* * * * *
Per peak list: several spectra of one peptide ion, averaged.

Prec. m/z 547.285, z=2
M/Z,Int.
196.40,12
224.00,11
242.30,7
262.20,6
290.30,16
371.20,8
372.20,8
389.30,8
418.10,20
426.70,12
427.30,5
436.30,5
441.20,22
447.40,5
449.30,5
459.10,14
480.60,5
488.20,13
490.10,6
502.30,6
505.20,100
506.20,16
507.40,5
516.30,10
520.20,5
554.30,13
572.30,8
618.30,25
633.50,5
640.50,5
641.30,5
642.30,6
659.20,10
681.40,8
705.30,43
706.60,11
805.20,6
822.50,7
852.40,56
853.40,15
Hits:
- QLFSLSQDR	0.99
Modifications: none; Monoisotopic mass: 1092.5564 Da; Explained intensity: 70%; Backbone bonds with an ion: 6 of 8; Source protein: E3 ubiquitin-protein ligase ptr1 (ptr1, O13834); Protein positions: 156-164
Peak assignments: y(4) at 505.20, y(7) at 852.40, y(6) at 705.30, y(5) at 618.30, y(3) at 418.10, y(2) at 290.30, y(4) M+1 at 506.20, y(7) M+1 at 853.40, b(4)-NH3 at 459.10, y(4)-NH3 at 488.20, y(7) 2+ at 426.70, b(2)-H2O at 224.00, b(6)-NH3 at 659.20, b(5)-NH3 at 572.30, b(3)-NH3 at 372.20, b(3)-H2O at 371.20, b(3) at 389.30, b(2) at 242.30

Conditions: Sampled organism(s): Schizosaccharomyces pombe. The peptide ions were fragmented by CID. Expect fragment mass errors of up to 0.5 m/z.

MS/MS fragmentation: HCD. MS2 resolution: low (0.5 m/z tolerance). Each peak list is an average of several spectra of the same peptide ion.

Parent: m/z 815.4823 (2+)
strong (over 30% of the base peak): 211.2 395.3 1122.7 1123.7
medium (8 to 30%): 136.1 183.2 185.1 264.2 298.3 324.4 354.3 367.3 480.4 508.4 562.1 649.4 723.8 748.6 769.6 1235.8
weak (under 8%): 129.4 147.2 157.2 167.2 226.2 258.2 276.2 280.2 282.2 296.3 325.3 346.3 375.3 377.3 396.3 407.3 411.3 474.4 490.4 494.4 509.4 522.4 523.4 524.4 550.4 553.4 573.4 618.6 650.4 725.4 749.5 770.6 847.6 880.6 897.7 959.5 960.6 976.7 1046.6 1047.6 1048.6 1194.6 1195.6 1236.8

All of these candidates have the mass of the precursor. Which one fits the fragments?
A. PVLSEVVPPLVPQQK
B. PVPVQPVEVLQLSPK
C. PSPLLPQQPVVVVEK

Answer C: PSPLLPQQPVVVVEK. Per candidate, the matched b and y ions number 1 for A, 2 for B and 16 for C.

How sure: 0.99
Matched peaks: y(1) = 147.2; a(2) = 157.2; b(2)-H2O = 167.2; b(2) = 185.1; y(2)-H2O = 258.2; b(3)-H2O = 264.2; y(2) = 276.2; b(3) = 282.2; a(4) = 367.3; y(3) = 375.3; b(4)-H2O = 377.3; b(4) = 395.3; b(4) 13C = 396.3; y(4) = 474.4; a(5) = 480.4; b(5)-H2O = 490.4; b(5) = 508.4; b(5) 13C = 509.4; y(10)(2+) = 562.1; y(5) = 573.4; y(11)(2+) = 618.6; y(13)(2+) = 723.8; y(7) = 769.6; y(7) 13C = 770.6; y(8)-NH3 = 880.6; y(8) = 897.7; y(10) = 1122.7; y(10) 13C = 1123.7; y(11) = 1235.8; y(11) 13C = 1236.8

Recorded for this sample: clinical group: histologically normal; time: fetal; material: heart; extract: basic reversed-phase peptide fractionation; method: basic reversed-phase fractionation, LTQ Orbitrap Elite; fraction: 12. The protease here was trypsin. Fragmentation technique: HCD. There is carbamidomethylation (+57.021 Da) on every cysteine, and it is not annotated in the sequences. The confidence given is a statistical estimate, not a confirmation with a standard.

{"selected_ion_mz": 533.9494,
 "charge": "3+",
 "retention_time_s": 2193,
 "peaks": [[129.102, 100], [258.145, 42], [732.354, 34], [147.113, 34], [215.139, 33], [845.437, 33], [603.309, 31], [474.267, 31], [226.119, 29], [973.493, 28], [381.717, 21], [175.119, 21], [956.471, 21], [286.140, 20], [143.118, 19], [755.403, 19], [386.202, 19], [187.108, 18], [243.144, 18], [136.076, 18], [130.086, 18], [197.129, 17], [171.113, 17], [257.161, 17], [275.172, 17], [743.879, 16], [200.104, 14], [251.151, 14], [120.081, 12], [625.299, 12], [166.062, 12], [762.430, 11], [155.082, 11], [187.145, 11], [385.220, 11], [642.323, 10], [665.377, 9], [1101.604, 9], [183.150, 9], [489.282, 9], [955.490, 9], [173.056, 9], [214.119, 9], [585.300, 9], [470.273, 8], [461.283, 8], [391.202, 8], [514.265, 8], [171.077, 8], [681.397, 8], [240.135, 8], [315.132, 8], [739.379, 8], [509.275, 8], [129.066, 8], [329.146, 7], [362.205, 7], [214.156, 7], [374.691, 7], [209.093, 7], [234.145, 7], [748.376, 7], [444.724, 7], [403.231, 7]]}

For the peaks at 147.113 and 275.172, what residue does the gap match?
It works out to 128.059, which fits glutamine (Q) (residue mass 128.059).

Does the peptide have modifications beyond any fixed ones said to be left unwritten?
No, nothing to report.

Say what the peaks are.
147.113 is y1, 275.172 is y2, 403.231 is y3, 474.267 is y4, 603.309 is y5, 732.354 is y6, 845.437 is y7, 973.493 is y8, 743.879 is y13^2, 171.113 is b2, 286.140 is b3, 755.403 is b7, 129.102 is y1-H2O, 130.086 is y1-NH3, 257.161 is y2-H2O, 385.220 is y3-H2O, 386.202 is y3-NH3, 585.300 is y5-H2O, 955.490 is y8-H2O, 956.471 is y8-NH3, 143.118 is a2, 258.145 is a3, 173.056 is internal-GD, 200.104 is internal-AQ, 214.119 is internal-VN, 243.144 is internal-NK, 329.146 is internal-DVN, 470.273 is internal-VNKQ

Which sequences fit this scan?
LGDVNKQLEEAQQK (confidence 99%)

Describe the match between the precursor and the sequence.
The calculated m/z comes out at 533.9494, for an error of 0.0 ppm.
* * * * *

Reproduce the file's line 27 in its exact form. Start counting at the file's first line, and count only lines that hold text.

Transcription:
516.30,10